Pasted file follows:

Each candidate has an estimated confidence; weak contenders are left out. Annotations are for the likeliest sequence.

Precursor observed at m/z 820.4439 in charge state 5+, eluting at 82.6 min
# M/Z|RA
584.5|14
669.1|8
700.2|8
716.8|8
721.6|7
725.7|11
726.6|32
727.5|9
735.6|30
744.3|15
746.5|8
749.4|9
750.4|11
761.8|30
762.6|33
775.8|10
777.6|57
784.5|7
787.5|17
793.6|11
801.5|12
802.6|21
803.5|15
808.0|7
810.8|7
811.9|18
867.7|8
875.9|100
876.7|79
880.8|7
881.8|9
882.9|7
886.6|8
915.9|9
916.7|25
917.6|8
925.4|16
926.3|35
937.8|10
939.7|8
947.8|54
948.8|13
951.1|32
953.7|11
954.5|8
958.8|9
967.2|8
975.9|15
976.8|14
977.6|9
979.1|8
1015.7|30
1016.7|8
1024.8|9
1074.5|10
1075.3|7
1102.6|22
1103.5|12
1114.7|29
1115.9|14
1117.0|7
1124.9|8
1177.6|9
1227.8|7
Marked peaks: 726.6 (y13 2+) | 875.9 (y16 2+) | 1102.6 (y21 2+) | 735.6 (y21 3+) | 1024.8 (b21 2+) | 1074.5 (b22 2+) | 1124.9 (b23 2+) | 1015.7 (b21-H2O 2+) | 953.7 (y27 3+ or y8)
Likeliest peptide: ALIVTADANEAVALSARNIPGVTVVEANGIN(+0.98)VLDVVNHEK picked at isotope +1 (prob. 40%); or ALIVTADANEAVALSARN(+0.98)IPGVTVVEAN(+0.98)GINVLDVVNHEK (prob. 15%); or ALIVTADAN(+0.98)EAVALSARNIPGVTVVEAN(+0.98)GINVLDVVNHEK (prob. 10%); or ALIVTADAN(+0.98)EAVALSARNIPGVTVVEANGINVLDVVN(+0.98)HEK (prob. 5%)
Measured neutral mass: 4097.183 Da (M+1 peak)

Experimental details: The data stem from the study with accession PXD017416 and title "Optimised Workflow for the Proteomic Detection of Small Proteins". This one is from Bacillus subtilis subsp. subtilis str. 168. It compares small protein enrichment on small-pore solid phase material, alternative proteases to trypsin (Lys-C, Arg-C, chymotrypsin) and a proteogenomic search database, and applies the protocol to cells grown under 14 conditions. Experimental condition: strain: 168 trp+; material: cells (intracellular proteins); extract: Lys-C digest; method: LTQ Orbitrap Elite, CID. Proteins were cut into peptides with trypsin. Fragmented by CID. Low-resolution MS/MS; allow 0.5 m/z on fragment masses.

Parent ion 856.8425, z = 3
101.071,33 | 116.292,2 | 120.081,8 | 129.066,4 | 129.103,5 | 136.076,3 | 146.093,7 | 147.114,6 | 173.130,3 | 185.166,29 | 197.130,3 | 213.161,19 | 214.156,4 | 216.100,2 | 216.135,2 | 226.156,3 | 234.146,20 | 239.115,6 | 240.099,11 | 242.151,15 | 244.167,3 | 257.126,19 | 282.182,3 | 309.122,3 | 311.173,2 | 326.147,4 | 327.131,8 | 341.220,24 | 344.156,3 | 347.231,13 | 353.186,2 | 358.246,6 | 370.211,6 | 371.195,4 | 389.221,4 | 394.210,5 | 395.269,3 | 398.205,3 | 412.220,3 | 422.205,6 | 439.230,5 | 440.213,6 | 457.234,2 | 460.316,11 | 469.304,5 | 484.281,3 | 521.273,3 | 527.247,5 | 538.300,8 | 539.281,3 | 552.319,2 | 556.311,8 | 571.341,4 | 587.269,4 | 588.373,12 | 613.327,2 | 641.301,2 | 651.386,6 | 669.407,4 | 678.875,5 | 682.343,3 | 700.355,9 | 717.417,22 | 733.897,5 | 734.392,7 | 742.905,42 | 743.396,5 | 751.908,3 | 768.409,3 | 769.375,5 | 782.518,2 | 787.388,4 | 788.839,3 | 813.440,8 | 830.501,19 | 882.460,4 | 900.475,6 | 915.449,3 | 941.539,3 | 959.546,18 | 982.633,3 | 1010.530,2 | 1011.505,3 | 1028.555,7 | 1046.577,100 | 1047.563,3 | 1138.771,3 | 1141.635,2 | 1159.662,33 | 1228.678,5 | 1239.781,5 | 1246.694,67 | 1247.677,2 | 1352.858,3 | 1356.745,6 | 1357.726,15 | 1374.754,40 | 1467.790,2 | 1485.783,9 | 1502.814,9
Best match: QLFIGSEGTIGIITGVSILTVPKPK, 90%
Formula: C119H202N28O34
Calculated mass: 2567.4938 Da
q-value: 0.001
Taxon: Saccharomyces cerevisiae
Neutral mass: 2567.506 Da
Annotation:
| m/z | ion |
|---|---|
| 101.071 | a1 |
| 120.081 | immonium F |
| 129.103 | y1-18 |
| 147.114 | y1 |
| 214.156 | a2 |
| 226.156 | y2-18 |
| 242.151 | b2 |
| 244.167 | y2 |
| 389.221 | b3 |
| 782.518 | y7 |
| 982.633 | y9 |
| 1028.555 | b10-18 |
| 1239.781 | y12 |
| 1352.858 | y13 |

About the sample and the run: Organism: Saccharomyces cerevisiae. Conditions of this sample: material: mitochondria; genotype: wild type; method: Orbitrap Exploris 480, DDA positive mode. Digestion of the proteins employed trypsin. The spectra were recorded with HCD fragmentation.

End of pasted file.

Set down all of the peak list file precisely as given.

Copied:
Each candidate has an estimated confidence; weak contenders are left out. Annotations are for the likeliest sequence.

Precursor observed at m/z 820.4439 in charge state 5+, eluting at 82.6 min
# M/Z|RA
584.5|14
669.1|8
700.2|8
716.8|8
721.6|7
725.7|11
726.6|32
727.5|9
735.6|30
744.3|15
746.5|8
749.4|9
750.4|11
761.8|30
762.6|33
775.8|10
777.6|57
784.5|7
787.5|17
793.6|11
801.5|12
802.6|21
803.5|15
808.0|7
810.8|7
811.9|18
867.7|8
875.9|100
876.7|79
880.8|7
881.8|9
882.9|7
886.6|8
915.9|9
916.7|25
917.6|8
925.4|16
926.3|35
937.8|10
939.7|8
947.8|54
948.8|13
951.1|32
953.7|11
954.5|8
958.8|9
967.2|8
975.9|15
976.8|14
977.6|9
979.1|8
1015.7|30
1016.7|8
1024.8|9
1074.5|10
1075.3|7
1102.6|22
1103.5|12
1114.7|29
1115.9|14
1117.0|7
1124.9|8
1177.6|9
1227.8|7
Marked peaks: 726.6 (y13 2+) | 875.9 (y16 2+) | 1102.6 (y21 2+) | 735.6 (y21 3+) | 1024.8 (b21 2+) | 1074.5 (b22 2+) | 1124.9 (b23 2+) | 1015.7 (b21-H2O 2+) | 953.7 (y27 3+ or y8)
Likeliest peptide: ALIVTADANEAVALSARNIPGVTVVEANGIN(+0.98)VLDVVNHEK picked at isotope +1 (prob. 40%); or ALIVTADANEAVALSARN(+0.98)IPGVTVVEAN(+0.98)GINVLDVVNHEK (prob. 15%); or ALIVTADAN(+0.98)EAVALSARNIPGVTVVEAN(+0.98)GINVLDVVNHEK (prob. 10%); or ALIVTADAN(+0.98)EAVALSARNIPGVTVVEANGINVLDVVN(+0.98)HEK (prob. 5%)
Measured neutral mass: 4097.183 Da (M+1 peak)

Experimental details: The data stem from the study with accession PXD017416 and title "Optimised Workflow for the Proteomic Detection of Small Proteins". This one is from Bacillus subtilis subsp. subtilis str. 168. It compares small protein enrichment on small-pore solid phase material, alternative proteases to trypsin (Lys-C, Arg-C, chymotrypsin) and a proteogenomic search database, and applies the protocol to cells grown under 14 conditions. Experimental condition: strain: 168 trp+; material: cells (intracellular proteins); extract: Lys-C digest; method: LTQ Orbitrap Elite, CID. Proteins were cut into peptides with trypsin. Fragmented by CID. Low-resolution MS/MS; allow 0.5 m/z on fragment masses.

Parent ion 856.8425, z = 3
101.071,33 | 116.292,2 | 120.081,8 | 129.066,4 | 129.103,5 | 136.076,3 | 146.093,7 | 147.114,6 | 173.130,3 | 185.166,29 | 197.130,3 | 213.161,19 | 214.156,4 | 216.100,2 | 216.135,2 | 226.156,3 | 234.146,20 | 239.115,6 | 240.099,11 | 242.151,15 | 244.167,3 | 257.126,19 | 282.182,3 | 309.122,3 | 311.173,2 | 326.147,4 | 327.131,8 | 341.220,24 | 344.156,3 | 347.231,13 | 353.186,2 | 358.246,6 | 370.211,6 | 371.195,4 | 389.221,4 | 394.210,5 | 395.269,3 | 398.205,3 | 412.220,3 | 422.205,6 | 439.230,5 | 440.213,6 | 457.234,2 | 460.316,11 | 469.304,5 | 484.281,3 | 521.273,3 | 527.247,5 | 538.300,8 | 539.281,3 | 552.319,2 | 556.311,8 | 571.341,4 | 587.269,4 | 588.373,12 | 613.327,2 | 641.301,2 | 651.386,6 | 669.407,4 | 678.875,5 | 682.343,3 | 700.355,9 | 717.417,22 | 733.897,5 | 734.392,7 | 742.905,42 | 743.396,5 | 751.908,3 | 768.409,3 | 769.375,5 | 782.518,2 | 787.388,4 | 788.839,3 | 813.440,8 | 830.501,19 | 882.460,4 | 900.475,6 | 915.449,3 | 941.539,3 | 959.546,18 | 982.633,3 | 1010.530,2 | 1011.505,3 | 1028.555,7 | 1046.577,100 | 1047.563,3 | 1138.771,3 | 1141.635,2 | 1159.662,33 | 1228.678,5 | 1239.781,5 | 1246.694,67 | 1247.677,2 | 1352.858,3 | 1356.745,6 | 1357.726,15 | 1374.754,40 | 1467.790,2 | 1485.783,9 | 1502.814,9
Best match: QLFIGSEGTIGIITGVSILTVPKPK, 90%
Formula: C119H202N28O34
Calculated mass: 2567.4938 Da
q-value: 0.001
Taxon: Saccharomyces cerevisiae
Neutral mass: 2567.506 Da
Annotation:
| m/z | ion |
|---|---|
| 101.071 | a1 |
| 120.081 | immonium F |
| 129.103 | y1-18 |
| 147.114 | y1 |
| 214.156 | a2 |
| 226.156 | y2-18 |
| 242.151 | b2 |
| 244.167 | y2 |
| 389.221 | b3 |
| 782.518 | y7 |
| 982.633 | y9 |
| 1028.555 | b10-18 |
| 1239.781 | y12 |
| 1352.858 | y13 |

About the sample and the run: Organism: Saccharomyces cerevisiae. Conditions of this sample: material: mitochondria; genotype: wild type; method: Orbitrap Exploris 480, DDA positive mode. Digestion of the proteins employed trypsin. The spectra were recorded with HCD fragmentation.